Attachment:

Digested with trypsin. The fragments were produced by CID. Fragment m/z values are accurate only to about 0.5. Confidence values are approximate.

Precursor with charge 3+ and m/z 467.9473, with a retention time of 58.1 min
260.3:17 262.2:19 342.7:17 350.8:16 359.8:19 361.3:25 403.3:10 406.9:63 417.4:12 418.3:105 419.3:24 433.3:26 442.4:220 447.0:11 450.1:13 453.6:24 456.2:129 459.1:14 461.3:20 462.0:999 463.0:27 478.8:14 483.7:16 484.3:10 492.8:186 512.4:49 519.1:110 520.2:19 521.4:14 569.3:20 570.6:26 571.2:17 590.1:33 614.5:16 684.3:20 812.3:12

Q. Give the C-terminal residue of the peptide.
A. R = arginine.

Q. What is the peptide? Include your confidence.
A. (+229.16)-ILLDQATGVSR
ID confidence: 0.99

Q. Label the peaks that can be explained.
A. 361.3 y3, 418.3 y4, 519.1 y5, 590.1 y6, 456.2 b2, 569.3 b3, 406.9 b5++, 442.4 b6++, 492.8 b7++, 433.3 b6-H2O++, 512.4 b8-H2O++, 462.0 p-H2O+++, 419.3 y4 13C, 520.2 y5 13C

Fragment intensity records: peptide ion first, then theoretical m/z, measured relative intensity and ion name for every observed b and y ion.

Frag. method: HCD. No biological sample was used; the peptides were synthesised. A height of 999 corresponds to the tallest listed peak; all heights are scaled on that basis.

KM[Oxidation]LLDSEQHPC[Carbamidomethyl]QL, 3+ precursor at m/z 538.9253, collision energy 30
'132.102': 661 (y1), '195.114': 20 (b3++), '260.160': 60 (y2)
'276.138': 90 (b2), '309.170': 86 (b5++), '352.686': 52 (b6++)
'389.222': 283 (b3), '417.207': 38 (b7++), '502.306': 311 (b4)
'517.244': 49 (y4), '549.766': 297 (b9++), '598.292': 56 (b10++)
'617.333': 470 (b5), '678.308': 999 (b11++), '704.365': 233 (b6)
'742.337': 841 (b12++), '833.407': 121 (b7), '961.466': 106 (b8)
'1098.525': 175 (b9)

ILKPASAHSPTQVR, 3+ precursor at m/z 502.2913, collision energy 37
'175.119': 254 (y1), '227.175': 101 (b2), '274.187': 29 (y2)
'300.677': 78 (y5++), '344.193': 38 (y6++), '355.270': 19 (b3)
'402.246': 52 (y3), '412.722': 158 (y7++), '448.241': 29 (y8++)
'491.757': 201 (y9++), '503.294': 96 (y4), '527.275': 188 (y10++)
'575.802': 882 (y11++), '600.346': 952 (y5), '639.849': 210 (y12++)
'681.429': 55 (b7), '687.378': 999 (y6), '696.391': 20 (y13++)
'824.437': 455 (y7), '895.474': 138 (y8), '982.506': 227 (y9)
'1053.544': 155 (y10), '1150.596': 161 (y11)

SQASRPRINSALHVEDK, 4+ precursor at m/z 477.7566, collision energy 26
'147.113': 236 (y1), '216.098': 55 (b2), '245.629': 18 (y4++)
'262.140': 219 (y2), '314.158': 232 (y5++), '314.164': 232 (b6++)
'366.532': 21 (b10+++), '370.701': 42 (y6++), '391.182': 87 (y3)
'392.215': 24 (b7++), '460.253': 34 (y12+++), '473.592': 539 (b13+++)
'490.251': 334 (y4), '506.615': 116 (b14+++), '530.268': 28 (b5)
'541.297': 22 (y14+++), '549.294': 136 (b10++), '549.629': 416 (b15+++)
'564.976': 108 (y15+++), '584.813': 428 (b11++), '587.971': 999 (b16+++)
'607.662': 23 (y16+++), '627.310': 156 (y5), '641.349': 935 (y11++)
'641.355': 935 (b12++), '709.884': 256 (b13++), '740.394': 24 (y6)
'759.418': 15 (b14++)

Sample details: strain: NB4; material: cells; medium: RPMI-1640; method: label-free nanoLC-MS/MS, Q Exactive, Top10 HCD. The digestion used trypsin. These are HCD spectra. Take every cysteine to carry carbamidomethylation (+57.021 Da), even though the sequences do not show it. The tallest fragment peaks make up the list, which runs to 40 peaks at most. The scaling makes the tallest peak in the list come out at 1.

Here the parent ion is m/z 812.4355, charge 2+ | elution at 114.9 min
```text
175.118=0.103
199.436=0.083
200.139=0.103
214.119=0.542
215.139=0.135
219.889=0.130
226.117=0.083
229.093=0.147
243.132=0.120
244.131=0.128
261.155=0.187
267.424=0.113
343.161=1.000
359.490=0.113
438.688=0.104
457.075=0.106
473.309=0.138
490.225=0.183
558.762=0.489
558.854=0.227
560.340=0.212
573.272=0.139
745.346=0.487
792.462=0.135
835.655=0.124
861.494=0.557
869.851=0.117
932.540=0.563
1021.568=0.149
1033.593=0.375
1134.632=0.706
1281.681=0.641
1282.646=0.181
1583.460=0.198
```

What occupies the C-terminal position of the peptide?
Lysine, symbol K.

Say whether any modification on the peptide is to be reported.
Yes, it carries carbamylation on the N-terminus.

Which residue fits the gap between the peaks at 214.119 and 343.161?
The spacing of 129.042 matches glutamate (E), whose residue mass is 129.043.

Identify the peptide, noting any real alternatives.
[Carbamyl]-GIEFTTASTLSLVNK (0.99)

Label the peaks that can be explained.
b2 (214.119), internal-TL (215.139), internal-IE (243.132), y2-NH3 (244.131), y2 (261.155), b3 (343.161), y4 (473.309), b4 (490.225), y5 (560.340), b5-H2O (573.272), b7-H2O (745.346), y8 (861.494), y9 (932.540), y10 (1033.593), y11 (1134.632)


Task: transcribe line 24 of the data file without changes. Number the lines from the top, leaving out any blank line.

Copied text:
'402.246': 52 (y3), '412.722': 158 (y7++), '448.241': 29 (y8++)